Myocardial infarction is defined as sudden ischemic death of myocardial tissue. In the clinical context, myocardial infarction is usually due to thrombotic occlusion of a coronary vessel caused by rupture of a vulnerable plaque. Ischemia induces profound metabolic and ionic perturbations in the affected myocardium and causes rapid depression of systolic function. Prolonged myocardial ischemia activates a "wavefront" of cardiomyocyte death that extends from the subendocardium to the subepicardium. Mitochondrial alterations are prominently involved in apoptosis and necrosis of cardiomyocytes in the infarcted heart. The adult mammalian heart has negligible regenerative capacity, thus the infarcted myocardium heals through formation of a scar. Infarct healing is dependent on an inflammatory cascade, triggered by alarmins released by dying cells. Clearance of dead cells and matrix debris by infiltrating phagocytes activates anti-inflammatory pathways leading to suppression of cytokine and chemokine signaling. Activation of the renin-angiotensinaldosterone system and release of transforming growth factor-β induce conversion of fibroblasts into myofibroblasts, promoting deposition of extracellular matrix proteins. Infarct healing is intertwined with geometric remodeling of the chamber, characterized by dilation, hypertrophy of viable segments, and progressive dysfunction. This review manuscript describes the molecular signals and cellular effectors implicated in injury, repair, and remodeling of the infarcted heart, the mechanistic basis of the most common complications associated with myocardial infarction, and the pathophysiologic effects of established treatment strategies. Moreover, we discuss the implications of pathophysiological insights in design and implementation of new promising therapeutic approaches for patients with myocardial infarction.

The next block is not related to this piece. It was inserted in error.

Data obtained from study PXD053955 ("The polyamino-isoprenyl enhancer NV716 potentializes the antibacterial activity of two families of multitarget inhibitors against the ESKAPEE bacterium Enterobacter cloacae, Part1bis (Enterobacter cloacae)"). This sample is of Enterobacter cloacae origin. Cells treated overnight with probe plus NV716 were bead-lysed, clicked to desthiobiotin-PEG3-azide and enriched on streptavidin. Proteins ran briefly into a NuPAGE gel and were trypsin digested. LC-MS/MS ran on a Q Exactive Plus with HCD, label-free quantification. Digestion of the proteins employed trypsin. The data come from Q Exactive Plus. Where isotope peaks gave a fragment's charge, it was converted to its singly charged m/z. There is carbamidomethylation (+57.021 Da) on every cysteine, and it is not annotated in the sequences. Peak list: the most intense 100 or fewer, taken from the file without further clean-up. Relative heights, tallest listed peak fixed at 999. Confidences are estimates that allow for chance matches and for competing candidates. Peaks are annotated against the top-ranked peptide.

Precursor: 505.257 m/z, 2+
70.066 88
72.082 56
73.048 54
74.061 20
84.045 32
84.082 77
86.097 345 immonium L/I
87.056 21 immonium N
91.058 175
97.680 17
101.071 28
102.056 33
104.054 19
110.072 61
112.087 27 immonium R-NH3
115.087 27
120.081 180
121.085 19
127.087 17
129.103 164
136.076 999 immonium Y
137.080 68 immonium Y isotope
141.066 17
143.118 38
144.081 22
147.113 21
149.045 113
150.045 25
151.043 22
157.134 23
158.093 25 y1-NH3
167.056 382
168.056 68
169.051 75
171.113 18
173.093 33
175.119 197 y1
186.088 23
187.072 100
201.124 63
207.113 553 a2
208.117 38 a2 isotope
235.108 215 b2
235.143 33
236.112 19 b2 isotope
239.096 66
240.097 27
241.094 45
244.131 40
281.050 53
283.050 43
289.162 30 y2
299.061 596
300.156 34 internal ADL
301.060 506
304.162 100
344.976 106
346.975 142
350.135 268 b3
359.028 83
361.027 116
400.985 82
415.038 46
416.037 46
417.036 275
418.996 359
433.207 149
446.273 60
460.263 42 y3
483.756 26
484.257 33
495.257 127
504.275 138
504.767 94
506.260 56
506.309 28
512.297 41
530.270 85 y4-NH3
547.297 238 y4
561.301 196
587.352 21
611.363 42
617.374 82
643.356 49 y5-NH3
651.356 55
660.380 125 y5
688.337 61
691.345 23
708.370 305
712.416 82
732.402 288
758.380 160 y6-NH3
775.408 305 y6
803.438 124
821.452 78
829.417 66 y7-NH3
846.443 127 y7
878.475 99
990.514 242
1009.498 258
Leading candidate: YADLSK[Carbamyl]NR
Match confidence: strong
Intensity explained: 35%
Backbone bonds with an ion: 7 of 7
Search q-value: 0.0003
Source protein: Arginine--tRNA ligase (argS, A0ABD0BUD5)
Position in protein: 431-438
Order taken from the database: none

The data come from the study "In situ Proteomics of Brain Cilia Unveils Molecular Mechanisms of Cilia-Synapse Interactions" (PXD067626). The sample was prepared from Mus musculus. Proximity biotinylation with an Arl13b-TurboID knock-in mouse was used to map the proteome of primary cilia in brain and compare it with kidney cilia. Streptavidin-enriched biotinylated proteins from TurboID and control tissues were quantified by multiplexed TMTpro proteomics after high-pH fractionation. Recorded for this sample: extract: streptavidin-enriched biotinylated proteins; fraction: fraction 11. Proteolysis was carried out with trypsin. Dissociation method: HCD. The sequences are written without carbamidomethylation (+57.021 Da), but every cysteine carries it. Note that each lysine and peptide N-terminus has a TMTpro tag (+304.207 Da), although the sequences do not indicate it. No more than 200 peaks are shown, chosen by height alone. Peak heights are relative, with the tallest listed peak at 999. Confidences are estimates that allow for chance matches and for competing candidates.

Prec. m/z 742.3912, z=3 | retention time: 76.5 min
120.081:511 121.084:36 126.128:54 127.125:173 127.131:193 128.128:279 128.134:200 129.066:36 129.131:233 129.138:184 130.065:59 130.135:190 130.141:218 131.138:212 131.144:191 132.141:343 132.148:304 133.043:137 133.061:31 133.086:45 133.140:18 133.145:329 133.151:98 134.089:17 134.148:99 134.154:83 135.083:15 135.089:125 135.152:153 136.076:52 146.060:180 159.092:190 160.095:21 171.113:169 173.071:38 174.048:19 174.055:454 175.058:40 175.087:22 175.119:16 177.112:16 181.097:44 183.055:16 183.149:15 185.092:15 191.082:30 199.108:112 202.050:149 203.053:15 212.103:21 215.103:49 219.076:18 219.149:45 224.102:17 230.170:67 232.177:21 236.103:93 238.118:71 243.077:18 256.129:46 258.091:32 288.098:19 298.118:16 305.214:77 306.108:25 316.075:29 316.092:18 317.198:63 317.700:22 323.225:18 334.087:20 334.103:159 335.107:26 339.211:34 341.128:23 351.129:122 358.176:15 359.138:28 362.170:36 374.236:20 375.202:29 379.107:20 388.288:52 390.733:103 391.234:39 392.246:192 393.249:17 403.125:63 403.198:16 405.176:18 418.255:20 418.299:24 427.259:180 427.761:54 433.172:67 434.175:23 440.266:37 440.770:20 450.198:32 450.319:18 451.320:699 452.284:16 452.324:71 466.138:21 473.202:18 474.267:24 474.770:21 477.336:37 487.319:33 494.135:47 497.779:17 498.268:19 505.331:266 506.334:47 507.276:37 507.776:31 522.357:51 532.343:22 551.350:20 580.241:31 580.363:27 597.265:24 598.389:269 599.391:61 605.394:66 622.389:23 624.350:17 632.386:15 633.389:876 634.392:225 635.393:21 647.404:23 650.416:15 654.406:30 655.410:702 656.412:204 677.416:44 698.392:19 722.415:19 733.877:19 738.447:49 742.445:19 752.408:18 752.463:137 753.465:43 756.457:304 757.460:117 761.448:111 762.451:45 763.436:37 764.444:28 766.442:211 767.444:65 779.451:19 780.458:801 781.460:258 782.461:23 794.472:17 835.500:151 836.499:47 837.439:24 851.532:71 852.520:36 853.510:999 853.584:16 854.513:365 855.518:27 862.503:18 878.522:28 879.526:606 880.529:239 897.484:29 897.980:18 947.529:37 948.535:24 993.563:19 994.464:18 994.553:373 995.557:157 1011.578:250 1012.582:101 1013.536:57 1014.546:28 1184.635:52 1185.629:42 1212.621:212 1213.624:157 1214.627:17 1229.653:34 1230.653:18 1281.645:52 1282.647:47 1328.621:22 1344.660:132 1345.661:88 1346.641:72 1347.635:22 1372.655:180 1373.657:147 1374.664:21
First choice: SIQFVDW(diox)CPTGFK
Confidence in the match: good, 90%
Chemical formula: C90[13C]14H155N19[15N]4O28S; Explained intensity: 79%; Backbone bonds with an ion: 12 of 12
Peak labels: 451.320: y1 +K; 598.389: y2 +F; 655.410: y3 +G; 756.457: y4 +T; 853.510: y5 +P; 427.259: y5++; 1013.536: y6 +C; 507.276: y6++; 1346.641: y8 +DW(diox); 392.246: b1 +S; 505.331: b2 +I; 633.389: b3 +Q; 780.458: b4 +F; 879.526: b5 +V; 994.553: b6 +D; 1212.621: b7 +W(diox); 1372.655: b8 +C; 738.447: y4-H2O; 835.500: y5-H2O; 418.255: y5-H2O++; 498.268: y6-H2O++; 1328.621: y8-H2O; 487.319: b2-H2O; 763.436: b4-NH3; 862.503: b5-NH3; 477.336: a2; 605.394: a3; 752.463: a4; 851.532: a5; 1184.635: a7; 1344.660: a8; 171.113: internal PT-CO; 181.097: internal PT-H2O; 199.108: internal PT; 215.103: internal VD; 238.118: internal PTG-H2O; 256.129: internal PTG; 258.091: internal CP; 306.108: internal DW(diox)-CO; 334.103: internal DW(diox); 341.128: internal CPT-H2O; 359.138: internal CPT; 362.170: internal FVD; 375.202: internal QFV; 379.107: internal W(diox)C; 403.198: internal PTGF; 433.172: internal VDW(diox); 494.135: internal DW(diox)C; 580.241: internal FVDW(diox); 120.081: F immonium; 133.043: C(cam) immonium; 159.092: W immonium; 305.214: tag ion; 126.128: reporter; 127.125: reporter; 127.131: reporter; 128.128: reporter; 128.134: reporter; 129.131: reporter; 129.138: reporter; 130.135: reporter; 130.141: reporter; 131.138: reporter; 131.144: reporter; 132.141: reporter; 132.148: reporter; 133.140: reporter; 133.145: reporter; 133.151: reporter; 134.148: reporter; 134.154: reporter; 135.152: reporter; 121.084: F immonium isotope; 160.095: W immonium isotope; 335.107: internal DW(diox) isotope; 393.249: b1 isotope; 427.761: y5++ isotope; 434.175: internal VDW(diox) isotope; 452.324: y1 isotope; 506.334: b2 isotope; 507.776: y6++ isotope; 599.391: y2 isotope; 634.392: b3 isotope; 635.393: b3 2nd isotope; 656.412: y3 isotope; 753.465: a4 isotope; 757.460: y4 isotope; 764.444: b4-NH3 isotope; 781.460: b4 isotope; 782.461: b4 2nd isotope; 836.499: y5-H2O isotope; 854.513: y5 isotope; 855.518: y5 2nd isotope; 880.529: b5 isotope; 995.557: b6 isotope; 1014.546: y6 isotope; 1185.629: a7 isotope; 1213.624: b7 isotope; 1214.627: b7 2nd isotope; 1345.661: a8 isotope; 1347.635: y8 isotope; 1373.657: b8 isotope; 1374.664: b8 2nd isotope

ASJC Scopus subject areas
- Physiology (medical)